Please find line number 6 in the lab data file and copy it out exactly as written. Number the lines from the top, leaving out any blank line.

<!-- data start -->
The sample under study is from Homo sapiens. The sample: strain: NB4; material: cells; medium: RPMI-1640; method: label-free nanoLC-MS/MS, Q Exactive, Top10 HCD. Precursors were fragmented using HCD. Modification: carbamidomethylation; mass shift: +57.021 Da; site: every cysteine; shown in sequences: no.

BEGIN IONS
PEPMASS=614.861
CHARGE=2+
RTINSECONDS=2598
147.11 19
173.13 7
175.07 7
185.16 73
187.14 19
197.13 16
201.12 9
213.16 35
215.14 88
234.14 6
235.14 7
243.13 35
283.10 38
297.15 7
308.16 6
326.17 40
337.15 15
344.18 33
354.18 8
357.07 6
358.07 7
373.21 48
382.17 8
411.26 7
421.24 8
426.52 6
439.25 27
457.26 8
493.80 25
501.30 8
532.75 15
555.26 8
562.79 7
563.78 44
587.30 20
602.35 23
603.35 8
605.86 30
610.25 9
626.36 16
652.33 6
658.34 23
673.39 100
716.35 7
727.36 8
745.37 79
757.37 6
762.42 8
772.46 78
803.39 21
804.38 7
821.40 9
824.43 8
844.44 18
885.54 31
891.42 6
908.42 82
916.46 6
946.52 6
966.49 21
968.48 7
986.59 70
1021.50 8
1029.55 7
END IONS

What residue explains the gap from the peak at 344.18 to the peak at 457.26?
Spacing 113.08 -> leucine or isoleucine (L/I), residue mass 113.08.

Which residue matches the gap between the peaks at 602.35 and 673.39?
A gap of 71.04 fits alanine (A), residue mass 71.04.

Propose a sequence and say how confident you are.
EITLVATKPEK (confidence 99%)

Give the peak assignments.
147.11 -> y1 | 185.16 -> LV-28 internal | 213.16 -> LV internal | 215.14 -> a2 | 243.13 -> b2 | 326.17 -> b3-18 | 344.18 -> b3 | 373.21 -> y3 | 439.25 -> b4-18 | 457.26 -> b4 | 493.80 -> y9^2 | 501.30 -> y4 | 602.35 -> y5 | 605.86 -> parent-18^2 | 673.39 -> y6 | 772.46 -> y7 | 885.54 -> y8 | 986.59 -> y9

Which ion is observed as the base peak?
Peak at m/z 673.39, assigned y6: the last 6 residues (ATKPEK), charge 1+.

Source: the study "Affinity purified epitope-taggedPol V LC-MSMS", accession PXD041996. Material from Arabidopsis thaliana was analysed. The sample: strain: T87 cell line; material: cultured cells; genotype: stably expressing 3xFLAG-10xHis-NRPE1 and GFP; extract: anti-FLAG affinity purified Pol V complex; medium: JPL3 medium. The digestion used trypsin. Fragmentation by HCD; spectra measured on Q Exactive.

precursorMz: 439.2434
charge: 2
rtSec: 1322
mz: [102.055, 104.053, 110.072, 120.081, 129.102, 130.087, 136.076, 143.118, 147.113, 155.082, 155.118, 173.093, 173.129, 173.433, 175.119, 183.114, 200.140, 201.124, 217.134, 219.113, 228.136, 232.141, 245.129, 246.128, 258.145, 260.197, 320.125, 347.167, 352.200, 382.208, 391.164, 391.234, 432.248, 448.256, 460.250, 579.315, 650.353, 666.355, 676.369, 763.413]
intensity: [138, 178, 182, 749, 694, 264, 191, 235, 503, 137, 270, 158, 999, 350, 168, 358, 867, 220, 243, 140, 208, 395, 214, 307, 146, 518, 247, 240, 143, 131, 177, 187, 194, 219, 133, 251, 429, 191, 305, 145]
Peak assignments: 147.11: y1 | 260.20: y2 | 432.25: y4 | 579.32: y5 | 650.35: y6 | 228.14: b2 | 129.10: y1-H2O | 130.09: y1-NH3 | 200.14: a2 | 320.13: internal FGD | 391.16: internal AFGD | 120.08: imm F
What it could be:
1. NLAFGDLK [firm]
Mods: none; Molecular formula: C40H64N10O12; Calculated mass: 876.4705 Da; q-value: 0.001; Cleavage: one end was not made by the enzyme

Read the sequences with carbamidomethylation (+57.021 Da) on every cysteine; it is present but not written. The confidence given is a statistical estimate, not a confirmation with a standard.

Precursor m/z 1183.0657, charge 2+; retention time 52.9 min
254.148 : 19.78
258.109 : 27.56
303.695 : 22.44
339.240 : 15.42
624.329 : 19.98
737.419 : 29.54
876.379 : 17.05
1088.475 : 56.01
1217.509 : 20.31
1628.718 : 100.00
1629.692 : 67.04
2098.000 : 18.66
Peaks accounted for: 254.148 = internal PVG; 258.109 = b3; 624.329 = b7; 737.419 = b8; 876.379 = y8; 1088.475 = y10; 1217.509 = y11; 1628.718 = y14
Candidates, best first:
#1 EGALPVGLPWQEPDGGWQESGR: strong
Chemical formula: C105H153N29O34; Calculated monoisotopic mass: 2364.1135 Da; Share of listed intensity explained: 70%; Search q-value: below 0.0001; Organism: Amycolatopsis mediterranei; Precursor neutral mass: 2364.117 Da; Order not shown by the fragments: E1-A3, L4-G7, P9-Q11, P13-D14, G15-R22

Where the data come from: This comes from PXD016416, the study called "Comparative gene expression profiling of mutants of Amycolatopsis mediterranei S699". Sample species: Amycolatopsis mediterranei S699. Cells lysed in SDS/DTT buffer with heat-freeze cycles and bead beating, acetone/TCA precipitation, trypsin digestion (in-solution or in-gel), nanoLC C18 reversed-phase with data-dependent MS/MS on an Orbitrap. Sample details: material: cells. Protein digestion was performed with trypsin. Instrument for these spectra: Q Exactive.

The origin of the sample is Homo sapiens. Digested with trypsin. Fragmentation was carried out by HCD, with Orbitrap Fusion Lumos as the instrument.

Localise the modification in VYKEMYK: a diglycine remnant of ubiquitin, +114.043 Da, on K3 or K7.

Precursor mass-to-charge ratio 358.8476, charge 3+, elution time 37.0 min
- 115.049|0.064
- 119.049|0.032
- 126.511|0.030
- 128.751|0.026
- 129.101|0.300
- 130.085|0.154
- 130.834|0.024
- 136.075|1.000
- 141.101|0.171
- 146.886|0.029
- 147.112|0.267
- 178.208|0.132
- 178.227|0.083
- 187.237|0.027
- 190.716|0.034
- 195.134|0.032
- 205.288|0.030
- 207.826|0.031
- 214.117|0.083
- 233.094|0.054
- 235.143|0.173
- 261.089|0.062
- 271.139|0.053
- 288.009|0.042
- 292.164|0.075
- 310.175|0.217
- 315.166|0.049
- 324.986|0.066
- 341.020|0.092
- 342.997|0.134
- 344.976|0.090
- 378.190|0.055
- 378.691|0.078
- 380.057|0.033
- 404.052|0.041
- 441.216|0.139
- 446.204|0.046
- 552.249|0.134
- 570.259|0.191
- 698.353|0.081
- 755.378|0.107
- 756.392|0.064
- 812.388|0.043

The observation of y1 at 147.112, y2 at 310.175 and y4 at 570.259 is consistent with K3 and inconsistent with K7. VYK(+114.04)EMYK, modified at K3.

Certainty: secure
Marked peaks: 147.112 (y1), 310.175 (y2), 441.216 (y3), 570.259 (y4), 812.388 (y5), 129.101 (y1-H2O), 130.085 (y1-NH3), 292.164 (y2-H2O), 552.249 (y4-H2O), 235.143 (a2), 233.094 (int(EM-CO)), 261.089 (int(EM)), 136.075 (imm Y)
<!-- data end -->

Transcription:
147.11 19